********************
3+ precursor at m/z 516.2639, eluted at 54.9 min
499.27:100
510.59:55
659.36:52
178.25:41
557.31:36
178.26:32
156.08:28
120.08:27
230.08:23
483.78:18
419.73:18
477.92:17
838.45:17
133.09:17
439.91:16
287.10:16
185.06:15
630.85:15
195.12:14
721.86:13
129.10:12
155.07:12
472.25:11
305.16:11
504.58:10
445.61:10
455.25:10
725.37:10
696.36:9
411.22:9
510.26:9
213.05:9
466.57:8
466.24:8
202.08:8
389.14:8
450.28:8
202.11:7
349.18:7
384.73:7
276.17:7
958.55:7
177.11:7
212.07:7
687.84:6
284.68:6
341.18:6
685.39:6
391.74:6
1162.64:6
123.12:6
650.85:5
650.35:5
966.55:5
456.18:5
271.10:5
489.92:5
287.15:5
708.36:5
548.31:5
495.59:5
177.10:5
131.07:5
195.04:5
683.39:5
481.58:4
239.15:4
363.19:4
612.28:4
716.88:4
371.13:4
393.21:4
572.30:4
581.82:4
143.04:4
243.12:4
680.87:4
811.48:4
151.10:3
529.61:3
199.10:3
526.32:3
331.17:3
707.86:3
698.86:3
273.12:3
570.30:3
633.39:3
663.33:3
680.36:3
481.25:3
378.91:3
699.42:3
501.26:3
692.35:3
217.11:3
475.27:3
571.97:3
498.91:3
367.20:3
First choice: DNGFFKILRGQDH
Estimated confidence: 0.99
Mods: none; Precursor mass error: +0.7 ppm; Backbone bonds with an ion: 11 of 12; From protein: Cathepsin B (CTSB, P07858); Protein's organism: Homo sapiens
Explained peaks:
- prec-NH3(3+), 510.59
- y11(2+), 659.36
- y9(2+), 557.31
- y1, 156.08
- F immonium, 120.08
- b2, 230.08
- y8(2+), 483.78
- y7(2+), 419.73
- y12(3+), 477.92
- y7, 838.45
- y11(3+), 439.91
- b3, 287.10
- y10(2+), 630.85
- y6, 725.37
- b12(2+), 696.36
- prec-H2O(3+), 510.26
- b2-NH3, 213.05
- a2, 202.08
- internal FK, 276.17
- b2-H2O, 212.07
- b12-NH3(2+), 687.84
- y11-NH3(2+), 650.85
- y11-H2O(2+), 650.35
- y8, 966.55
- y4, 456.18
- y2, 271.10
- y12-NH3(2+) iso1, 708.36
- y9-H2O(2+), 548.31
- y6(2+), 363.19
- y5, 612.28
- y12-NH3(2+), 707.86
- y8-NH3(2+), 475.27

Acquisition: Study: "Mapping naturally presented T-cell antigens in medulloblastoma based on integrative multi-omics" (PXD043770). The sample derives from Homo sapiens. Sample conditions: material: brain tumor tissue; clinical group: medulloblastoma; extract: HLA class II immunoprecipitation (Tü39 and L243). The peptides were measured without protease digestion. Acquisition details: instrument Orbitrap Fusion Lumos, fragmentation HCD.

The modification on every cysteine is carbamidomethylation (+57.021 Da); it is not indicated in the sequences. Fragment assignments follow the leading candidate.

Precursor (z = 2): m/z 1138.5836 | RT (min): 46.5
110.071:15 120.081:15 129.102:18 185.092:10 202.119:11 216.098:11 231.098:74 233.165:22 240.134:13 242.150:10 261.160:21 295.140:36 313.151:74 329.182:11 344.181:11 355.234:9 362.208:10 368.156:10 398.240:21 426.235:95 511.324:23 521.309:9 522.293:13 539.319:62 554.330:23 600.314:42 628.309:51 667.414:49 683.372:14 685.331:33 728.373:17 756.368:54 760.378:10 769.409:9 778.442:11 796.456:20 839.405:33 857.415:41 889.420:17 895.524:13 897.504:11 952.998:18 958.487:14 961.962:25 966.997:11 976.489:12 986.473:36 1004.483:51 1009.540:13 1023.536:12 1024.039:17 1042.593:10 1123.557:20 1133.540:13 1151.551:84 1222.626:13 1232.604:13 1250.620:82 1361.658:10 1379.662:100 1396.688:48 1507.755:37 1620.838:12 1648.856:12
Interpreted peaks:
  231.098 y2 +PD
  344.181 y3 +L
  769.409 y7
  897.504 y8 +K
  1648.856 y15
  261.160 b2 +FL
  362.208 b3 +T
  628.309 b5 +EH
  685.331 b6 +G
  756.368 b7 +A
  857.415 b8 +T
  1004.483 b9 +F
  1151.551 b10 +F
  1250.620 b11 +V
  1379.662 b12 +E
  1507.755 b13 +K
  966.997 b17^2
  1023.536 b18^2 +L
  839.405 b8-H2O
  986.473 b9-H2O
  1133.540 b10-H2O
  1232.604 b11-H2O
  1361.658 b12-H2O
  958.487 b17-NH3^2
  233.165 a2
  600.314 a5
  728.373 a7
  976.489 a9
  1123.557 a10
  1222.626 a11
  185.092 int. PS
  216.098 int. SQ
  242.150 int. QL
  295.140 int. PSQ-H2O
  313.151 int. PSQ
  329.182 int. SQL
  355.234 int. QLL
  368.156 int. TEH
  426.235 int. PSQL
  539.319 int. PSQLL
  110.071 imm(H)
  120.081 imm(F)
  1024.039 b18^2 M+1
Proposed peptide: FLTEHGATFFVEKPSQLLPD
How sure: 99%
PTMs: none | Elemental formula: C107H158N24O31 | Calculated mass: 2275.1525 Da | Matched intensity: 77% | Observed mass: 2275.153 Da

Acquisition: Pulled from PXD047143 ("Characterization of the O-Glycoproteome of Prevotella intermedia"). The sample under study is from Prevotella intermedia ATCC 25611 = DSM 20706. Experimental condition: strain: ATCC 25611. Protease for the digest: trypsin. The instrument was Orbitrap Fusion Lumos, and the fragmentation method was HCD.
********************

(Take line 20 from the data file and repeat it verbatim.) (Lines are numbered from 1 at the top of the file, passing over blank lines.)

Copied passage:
195.12:14